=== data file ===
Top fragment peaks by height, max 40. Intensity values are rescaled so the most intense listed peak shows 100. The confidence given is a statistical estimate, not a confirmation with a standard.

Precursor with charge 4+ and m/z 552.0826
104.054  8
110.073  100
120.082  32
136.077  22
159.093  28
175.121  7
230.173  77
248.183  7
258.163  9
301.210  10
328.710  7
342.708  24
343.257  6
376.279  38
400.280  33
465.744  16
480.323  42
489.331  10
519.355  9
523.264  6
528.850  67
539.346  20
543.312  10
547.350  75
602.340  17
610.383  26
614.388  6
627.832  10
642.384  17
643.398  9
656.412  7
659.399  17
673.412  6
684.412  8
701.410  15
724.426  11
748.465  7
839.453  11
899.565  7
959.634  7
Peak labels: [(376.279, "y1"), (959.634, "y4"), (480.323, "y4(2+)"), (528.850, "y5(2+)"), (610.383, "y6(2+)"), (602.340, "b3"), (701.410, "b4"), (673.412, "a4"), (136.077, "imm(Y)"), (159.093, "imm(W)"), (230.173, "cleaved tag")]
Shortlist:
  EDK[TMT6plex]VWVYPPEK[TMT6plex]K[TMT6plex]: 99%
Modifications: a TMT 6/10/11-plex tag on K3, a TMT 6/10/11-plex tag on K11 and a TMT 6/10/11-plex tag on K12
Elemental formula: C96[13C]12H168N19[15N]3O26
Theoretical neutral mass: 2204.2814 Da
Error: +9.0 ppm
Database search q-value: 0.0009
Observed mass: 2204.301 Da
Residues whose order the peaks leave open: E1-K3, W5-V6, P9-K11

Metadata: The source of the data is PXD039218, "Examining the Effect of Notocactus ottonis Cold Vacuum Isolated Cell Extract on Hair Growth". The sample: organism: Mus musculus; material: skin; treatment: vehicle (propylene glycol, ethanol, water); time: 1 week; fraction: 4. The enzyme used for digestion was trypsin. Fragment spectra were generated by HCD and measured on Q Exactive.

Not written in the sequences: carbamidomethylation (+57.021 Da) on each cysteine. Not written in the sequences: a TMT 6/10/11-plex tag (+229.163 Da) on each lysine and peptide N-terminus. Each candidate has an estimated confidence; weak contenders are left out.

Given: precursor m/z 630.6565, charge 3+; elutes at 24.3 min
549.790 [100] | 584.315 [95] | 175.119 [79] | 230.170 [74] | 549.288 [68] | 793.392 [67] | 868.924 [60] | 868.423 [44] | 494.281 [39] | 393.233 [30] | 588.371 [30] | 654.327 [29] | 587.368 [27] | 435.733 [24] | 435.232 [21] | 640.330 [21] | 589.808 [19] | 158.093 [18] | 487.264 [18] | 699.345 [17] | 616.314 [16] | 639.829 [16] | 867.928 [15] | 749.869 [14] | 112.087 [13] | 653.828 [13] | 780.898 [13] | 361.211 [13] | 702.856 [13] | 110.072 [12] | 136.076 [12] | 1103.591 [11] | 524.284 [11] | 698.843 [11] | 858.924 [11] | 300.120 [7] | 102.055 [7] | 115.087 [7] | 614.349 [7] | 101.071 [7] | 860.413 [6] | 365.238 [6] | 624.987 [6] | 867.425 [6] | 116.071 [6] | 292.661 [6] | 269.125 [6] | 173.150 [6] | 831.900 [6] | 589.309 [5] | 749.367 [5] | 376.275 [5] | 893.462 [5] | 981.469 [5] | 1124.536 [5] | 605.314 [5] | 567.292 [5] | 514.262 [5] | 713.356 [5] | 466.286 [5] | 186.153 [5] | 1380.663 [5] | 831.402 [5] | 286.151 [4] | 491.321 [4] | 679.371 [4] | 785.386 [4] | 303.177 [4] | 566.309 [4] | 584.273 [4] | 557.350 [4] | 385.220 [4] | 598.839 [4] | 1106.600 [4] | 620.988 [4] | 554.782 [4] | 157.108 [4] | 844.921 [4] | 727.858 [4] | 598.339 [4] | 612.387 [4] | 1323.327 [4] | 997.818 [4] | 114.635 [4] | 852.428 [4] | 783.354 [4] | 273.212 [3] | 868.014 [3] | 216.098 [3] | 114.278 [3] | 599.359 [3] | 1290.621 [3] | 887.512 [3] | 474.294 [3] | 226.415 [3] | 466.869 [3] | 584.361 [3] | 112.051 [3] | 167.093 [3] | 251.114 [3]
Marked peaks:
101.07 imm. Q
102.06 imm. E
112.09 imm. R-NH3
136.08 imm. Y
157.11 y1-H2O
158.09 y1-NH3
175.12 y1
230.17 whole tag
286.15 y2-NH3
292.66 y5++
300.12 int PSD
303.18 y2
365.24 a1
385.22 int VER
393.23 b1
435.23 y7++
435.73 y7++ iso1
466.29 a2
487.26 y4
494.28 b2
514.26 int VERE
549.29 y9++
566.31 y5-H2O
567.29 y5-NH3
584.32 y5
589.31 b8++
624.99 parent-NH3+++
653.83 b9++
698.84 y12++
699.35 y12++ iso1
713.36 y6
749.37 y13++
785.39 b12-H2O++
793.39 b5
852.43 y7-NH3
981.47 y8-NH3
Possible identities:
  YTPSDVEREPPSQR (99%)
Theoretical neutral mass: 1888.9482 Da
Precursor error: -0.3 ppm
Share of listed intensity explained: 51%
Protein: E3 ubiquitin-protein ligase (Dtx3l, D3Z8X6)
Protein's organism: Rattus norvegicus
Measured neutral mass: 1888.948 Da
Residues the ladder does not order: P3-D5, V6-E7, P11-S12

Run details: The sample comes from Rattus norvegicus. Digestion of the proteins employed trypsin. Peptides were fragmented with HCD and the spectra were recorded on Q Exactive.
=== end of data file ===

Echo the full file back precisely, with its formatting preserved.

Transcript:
Top fragment peaks by height, max 40. Intensity values are rescaled so the most intense listed peak shows 100. The confidence given is a statistical estimate, not a confirmation with a standard.

Precursor with charge 4+ and m/z 552.0826
104.054  8
110.073  100
120.082  32
136.077  22
159.093  28
175.121  7
230.173  77
248.183  7
258.163  9
301.210  10
328.710  7
342.708  24
343.257  6
376.279  38
400.280  33
465.744  16
480.323  42
489.331  10
519.355  9
523.264  6
528.850  67
539.346  20
543.312  10
547.350  75
602.340  17
610.383  26
614.388  6
627.832  10
642.384  17
643.398  9
656.412  7
659.399  17
673.412  6
684.412  8
701.410  15
724.426  11
748.465  7
839.453  11
899.565  7
959.634  7
Peak labels: [(376.279, "y1"), (959.634, "y4"), (480.323, "y4(2+)"), (528.850, "y5(2+)"), (610.383, "y6(2+)"), (602.340, "b3"), (701.410, "b4"), (673.412, "a4"), (136.077, "imm(Y)"), (159.093, "imm(W)"), (230.173, "cleaved tag")]
Shortlist:
  EDK[TMT6plex]VWVYPPEK[TMT6plex]K[TMT6plex]: 99%
Modifications: a TMT 6/10/11-plex tag on K3, a TMT 6/10/11-plex tag on K11 and a TMT 6/10/11-plex tag on K12
Elemental formula: C96[13C]12H168N19[15N]3O26
Theoretical neutral mass: 2204.2814 Da
Error: +9.0 ppm
Database search q-value: 0.0009
Observed mass: 2204.301 Da
Residues whose order the peaks leave open: E1-K3, W5-V6, P9-K11

Metadata: The source of the data is PXD039218, "Examining the Effect of Notocactus ottonis Cold Vacuum Isolated Cell Extract on Hair Growth". The sample: organism: Mus musculus; material: skin; treatment: vehicle (propylene glycol, ethanol, water); time: 1 week; fraction: 4. The enzyme used for digestion was trypsin. Fragment spectra were generated by HCD and measured on Q Exactive.

Not written in the sequences: carbamidomethylation (+57.021 Da) on each cysteine. Not written in the sequences: a TMT 6/10/11-plex tag (+229.163 Da) on each lysine and peptide N-terminus. Each candidate has an estimated confidence; weak contenders are left out.

Given: precursor m/z 630.6565, charge 3+; elutes at 24.3 min
549.790 [100] | 584.315 [95] | 175.119 [79] | 230.170 [74] | 549.288 [68] | 793.392 [67] | 868.924 [60] | 868.423 [44] | 494.281 [39] | 393.233 [30] | 588.371 [30] | 654.327 [29] | 587.368 [27] | 435.733 [24] | 435.232 [21] | 640.330 [21] | 589.808 [19] | 158.093 [18] | 487.264 [18] | 699.345 [17] | 616.314 [16] | 639.829 [16] | 867.928 [15] | 749.869 [14] | 112.087 [13] | 653.828 [13] | 780.898 [13] | 361.211 [13] | 702.856 [13] | 110.072 [12] | 136.076 [12] | 1103.591 [11] | 524.284 [11] | 698.843 [11] | 858.924 [11] | 300.120 [7] | 102.055 [7] | 115.087 [7] | 614.349 [7] | 101.071 [7] | 860.413 [6] | 365.238 [6] | 624.987 [6] | 867.425 [6] | 116.071 [6] | 292.661 [6] | 269.125 [6] | 173.150 [6] | 831.900 [6] | 589.309 [5] | 749.367 [5] | 376.275 [5] | 893.462 [5] | 981.469 [5] | 1124.536 [5] | 605.314 [5] | 567.292 [5] | 514.262 [5] | 713.356 [5] | 466.286 [5] | 186.153 [5] | 1380.663 [5] | 831.402 [5] | 286.151 [4] | 491.321 [4] | 679.371 [4] | 785.386 [4] | 303.177 [4] | 566.309 [4] | 584.273 [4] | 557.350 [4] | 385.220 [4] | 598.839 [4] | 1106.600 [4] | 620.988 [4] | 554.782 [4] | 157.108 [4] | 844.921 [4] | 727.858 [4] | 598.339 [4] | 612.387 [4] | 1323.327 [4] | 997.818 [4] | 114.635 [4] | 852.428 [4] | 783.354 [4] | 273.212 [3] | 868.014 [3] | 216.098 [3] | 114.278 [3] | 599.359 [3] | 1290.621 [3] | 887.512 [3] | 474.294 [3] | 226.415 [3] | 466.869 [3] | 584.361 [3] | 112.051 [3] | 167.093 [3] | 251.114 [3]
Marked peaks:
101.07 imm. Q
102.06 imm. E
112.09 imm. R-NH3
136.08 imm. Y
157.11 y1-H2O
158.09 y1-NH3
175.12 y1
230.17 whole tag
286.15 y2-NH3
292.66 y5++
300.12 int PSD
303.18 y2
365.24 a1
385.22 int VER
393.23 b1
435.23 y7++
435.73 y7++ iso1
466.29 a2
487.26 y4
494.28 b2
514.26 int VERE
549.29 y9++
566.31 y5-H2O
567.29 y5-NH3
584.32 y5
589.31 b8++
624.99 parent-NH3+++
653.83 b9++
698.84 y12++
699.35 y12++ iso1
713.36 y6
749.37 y13++
785.39 b12-H2O++
793.39 b5
852.43 y7-NH3
981.47 y8-NH3
Possible identities:
  YTPSDVEREPPSQR (99%)
Theoretical neutral mass: 1888.9482 Da
Precursor error: -0.3 ppm
Share of listed intensity explained: 51%
Protein: E3 ubiquitin-protein ligase (Dtx3l, D3Z8X6)
Protein's organism: Rattus norvegicus
Measured neutral mass: 1888.948 Da
Residues the ladder does not order: P3-D5, V6-E7, P11-S12

Run details: The sample comes from Rattus norvegicus. Digestion of the proteins employed trypsin. Peptides were fragmented with HCD and the spectra were recorded on Q Exactive.